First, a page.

Asia Base Oil Price Report


Base oil pricing has seen a reprieve in Asia, stabilizing after several weeks of consecutive upward price adjustments as availability has improved, demand has started to cool down, and crude oil and feedstock prices have come off their recent peaks. Economic and socio-political turmoil, not only in the region, but in other areas of the world have had a dampening effect on fundamentals. Weakening demand in Europe against lengthening availability may also affect the Asian market situation and export options moving forward.

Crude oil futures remained volatile, jumping one day and plummeting the next. Prices slipped on Wednesday on United States government data reflecting lower gasoline demand during the peak summer driving season in the world’s largest oil consuming country. Interest rate increases to fight inflation fueled fears of a slowdown in economic activity and lower energy demand. The number of COVID-19 cases in China hovered at a two-month high and government restrictions intensified, feeding concerns of a slump in oil consumption in that country as well.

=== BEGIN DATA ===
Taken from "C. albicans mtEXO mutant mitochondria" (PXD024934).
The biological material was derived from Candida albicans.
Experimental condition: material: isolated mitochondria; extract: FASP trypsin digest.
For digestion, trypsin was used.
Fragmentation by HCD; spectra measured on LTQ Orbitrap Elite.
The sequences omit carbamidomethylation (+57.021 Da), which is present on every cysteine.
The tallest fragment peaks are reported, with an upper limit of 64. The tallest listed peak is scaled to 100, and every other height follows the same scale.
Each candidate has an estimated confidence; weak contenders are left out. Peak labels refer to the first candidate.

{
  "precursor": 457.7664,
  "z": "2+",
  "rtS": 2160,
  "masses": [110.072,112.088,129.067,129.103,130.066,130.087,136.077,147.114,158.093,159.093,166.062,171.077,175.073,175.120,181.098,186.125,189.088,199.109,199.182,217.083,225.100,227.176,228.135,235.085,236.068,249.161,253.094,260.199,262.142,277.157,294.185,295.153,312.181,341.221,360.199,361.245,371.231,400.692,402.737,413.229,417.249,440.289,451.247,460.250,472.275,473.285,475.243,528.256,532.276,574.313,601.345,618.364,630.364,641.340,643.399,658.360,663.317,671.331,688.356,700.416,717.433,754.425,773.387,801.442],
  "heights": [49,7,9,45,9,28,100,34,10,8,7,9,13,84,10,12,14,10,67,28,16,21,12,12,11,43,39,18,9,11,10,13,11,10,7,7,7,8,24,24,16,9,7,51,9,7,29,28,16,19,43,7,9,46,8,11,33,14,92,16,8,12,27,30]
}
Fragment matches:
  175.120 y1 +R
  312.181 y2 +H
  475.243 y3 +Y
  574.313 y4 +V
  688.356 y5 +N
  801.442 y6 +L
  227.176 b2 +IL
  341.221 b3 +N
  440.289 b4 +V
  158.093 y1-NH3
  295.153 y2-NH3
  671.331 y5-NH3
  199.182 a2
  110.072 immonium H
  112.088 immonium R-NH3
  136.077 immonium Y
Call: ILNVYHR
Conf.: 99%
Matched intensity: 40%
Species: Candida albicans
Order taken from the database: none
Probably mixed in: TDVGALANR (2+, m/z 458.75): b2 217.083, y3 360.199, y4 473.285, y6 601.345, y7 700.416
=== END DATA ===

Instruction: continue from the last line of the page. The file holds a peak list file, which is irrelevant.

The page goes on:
On July 21, Brent September futures were trading at $104.32 per barrel on the London-based ICE Futures Europe exchange, from $98.32/bbl on July 14 and $104.65/bbl on July 7.

Dubai front month crude oil (Platts) financial futures for August settled at $99.24 per barrel on the CME on July 20, compared to $92.20 on July 13 and $92.71/bbl on July 6.

The lower crude oil and related fuel and feedstock prices have relieved some of the pressure on refiners, who were basing many of their base oil refining decisions in relation to competing fuel prices. Some had cut back base oil output in favor of fuels because of tight conditions and skyrocketing prices. Base oil managers had to adjust prices up to preserve output levels and continue covering healthy requirements.

However, base oil and fuel demand appeared to have slowed down in many key consuming countries such as China, where renewed COVID-19 related lockdowns and restrictions have hampered business and manufacturing operations in several big cities. Financial struggles and lower-than-anticipated GDP growth have also spooked consumers, who have become more cautious in terms of purchases, and that includes automotive orders and lubricant consumption.